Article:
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Drinking Safely During Pregnancy?


Doing some background reading, I come across a series of conundrums relating to alcohol drinking by pregnant women.
Increasingly, we are being told that drinking any alcohol during pregnancy is bad for you.
As the ‘moral message’ has failed to work in reducing alcohol consumption, health policy makers – or more puritanical elements among them – are trying to make sure that they try to hit families with the health stick.
But the jury is out on this. Around the world, the evidence based health advice seems to be that two drinks every night is too much, but that one or two twice or three times a week is fine. Which is, of course, pretty much the same advice that we are given about alcohol consumption generally: pregnant or not.
One of the reasons for this is that it is very difficult to prove a negative. We have no evidence that the health benefits of minimal alcohol consumption are outweighed by the detriment to the foetus or the mother.
Of course the alcohol studies literature is vast, so we know a great deal about Foetal Alcohol Spectrum Disorder (caused by maternal alcoholism) and the damage caused to one and all in terms of social, physical and psychiatric harm.
What are not so widely understood are the effects of sustained and excessive alcohol use on the chemistry of the brain. That is, until recently.
Researchers have found that women who drink more than seven units of wine more than twice a week during early pregnancy may be considerably increasing the susceptibility of their unborn children to a variety of psychological conditions, particularly psychosis.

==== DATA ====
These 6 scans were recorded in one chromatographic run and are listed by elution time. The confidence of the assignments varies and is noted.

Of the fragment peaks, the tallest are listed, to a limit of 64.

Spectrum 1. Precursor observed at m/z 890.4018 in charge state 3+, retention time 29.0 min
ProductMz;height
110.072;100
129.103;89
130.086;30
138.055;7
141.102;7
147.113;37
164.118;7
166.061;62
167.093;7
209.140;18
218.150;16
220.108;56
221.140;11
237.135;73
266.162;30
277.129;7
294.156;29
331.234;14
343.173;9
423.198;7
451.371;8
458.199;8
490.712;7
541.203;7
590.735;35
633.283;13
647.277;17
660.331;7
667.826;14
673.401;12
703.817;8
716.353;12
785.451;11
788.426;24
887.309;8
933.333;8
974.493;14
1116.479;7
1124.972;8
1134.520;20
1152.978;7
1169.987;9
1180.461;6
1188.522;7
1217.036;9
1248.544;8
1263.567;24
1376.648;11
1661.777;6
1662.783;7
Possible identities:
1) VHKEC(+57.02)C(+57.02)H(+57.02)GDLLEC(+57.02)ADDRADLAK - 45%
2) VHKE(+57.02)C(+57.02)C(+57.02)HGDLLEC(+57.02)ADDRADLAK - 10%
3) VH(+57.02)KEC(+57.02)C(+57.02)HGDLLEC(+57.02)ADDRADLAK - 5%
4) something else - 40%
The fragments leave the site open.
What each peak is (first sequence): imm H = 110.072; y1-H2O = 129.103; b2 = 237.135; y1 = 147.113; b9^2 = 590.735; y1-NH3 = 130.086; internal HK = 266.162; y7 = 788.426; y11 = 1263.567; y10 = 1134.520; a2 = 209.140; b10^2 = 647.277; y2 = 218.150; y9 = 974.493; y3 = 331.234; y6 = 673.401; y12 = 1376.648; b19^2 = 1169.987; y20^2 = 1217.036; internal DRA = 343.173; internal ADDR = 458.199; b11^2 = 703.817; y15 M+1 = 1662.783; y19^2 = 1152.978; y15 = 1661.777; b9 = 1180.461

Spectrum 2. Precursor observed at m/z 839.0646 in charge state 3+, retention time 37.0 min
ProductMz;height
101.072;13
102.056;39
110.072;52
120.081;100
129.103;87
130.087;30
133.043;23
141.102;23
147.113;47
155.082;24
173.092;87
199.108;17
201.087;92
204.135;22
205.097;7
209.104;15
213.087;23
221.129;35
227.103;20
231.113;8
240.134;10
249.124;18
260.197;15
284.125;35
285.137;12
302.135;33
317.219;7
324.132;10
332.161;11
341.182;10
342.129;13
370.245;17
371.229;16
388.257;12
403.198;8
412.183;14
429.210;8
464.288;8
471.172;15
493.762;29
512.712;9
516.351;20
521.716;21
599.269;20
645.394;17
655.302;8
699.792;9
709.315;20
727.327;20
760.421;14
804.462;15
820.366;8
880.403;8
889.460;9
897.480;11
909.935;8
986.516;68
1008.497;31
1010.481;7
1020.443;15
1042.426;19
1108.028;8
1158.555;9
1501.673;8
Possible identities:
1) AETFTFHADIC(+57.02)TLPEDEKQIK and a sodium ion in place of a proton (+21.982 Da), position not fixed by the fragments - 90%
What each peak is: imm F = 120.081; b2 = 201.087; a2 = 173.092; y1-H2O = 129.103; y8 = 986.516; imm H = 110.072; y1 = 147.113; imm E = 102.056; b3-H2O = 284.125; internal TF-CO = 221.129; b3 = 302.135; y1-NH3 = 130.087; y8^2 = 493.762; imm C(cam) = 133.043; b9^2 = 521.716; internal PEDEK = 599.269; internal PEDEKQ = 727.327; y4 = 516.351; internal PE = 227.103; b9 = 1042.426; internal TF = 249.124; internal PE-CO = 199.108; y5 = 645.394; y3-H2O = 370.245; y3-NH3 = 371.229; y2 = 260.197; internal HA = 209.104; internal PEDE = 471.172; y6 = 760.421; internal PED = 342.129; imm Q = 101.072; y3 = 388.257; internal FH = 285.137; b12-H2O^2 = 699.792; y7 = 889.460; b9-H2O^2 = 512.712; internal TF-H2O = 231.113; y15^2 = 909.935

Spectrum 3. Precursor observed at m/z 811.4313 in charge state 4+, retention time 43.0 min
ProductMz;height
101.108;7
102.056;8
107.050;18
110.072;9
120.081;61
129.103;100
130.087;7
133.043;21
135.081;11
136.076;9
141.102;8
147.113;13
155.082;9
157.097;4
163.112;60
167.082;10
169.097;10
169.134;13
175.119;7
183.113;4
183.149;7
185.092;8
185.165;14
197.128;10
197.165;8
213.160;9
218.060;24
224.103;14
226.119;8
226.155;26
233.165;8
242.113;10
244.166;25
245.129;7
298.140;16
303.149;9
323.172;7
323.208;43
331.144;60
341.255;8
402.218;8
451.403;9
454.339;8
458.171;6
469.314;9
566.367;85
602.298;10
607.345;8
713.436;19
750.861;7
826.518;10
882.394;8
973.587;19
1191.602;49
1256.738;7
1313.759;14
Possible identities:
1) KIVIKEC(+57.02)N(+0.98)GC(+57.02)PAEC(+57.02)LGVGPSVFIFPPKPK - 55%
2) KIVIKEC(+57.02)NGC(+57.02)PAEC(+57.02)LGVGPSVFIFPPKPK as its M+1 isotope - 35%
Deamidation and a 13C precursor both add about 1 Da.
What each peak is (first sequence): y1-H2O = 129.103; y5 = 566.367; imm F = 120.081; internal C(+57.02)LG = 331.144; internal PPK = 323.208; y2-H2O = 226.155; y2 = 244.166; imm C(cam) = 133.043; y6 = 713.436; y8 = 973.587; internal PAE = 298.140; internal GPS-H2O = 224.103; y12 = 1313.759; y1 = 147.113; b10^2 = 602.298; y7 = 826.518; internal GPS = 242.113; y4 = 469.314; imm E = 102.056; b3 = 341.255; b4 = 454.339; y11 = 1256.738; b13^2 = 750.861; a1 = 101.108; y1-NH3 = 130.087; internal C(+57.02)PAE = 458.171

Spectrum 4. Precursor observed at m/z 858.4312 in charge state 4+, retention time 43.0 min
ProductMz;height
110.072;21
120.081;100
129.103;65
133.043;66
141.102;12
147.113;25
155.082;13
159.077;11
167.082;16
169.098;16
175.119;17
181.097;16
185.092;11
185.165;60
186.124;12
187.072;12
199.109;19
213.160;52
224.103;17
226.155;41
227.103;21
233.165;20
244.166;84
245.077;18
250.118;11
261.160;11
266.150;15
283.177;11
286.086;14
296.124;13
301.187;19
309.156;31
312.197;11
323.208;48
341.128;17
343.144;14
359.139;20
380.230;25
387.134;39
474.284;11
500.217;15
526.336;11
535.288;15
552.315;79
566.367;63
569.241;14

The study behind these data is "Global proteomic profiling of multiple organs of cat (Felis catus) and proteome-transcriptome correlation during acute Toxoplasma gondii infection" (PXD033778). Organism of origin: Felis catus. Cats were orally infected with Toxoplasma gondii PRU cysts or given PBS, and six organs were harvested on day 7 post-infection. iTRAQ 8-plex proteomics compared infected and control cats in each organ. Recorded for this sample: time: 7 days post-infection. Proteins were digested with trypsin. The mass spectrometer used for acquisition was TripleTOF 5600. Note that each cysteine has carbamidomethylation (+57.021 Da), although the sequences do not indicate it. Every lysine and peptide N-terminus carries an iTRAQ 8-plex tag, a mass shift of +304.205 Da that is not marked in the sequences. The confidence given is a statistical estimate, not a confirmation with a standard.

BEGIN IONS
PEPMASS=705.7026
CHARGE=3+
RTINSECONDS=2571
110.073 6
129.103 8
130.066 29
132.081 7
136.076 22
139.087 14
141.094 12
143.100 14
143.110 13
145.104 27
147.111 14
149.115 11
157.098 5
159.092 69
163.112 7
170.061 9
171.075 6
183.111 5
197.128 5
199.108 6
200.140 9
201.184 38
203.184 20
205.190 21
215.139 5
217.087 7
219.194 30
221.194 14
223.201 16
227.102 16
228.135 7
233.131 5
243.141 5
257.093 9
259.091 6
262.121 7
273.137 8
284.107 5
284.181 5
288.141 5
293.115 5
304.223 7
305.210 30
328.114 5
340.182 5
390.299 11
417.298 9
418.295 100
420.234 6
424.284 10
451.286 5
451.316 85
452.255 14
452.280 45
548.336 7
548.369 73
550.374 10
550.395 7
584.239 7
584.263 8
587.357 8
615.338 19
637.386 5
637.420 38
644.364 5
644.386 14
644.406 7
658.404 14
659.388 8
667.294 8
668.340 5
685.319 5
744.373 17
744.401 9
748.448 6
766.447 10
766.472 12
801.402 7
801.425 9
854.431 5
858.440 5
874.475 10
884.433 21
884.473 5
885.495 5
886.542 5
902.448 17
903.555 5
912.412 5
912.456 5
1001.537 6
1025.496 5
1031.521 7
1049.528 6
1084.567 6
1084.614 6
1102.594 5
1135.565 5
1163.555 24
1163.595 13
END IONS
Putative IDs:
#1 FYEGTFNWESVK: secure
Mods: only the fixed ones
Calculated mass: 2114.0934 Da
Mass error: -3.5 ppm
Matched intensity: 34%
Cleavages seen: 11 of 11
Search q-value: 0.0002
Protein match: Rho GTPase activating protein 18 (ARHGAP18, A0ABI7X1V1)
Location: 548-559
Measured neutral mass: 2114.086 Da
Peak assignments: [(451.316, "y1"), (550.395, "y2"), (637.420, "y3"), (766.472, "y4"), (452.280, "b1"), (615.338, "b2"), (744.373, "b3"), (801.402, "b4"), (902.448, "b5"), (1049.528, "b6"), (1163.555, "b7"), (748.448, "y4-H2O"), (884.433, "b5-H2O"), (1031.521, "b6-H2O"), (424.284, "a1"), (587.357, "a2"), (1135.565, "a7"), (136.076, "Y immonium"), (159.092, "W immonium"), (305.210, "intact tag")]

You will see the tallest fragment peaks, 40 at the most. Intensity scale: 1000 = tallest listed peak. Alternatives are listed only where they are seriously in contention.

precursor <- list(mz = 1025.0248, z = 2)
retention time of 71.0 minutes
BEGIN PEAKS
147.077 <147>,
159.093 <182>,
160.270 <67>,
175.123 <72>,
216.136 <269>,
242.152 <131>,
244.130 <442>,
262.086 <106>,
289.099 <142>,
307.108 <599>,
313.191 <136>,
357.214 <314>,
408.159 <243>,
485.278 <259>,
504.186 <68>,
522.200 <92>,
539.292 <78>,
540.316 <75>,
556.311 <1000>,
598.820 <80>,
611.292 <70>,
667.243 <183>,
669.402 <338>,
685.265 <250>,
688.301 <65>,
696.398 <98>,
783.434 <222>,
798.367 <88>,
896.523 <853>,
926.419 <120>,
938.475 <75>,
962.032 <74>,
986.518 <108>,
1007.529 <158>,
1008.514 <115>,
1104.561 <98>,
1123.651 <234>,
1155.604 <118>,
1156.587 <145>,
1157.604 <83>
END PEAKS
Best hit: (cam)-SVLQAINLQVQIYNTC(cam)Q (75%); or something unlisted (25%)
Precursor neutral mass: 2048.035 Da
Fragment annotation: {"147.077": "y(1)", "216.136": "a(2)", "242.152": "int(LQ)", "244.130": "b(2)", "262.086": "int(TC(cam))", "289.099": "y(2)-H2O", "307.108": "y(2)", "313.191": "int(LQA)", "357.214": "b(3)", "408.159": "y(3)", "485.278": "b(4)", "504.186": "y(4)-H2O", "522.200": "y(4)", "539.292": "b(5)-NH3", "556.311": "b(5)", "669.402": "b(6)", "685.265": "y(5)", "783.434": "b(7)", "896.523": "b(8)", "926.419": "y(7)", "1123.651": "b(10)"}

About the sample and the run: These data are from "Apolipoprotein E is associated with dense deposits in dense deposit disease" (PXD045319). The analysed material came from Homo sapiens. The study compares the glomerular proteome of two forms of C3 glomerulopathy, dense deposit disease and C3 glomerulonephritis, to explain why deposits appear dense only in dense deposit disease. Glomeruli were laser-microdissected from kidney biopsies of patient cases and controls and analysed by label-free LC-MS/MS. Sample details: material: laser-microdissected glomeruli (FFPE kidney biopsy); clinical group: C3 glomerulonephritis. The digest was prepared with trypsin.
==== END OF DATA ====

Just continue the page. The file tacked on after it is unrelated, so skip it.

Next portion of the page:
The correlation is unclear because mothers who drink heavily during pregnancy often lead chaotic lives and many other factors could contribute to this increased risk.
Which should please the large number of education and health professionals who thought that the two glasses of Chateau Blair (with which they recover from their perplexing days) saved them from insanity… if not their children.
However, not such good news for the rest of us: the same study showed a linear correlation between subsequent psychosis and heavy smoking during pregnancy.
It’s enough to make you turn to the bottle, isn’t it?

From → Health, Policy, Research

  1. Safely? It should be recommended even a single drop of alcohol. Alcohol itself is very harmful even for a normal person, then people just don’t understand and continue drinking. Once in a while is fine for normal person, but for a pregnant women it is not recommended at all. Drinking alcohol could lead to birth flaws, some physical or mental disorders to foetus.

    • I disagree. My main point is that guidance is unclear because the evidence is unclear. You may or may not be making a political point, but there is little evidence to suggest that reasonable care and low levels of alcohol consumption are going to cause FAS or impairments to growth.
      The greater problem in the UK is the tripling of alcohol consumption by under 15s in the past two decades and the serious damage this is doing in terms of alcohol related hospital admissions for children.

  2. Ian permalink

    Not really sure what you’re saying. From what I know of women, most are anxious to protect any child they might be carrying and so would avoid alcohol. Surely the guidance is just that guidance for pregnant individuals, who presumably are also advised against drugs and chaotic lifestyles. Alcohol may be key given that the effects of alcohol are to impair other functions nad may lead to greater likelihood of succumbing to other detrimental-to-the-foetus activities.
    Not sure how this fits with the rest of the population. Are you arguing that they should be allowed a drink? Thought that the current guidance was that moderation was acceptable for all us non-pregnant beings – again in all things and not just alcohol. But where did they come from in this blog?

    • From what I know of women, most will want to minimise the risk to their foetus and will limit alcohol consumption to a ‘safe’ level. I am questioning what is ‘safe’ and the eternal blurring of the message…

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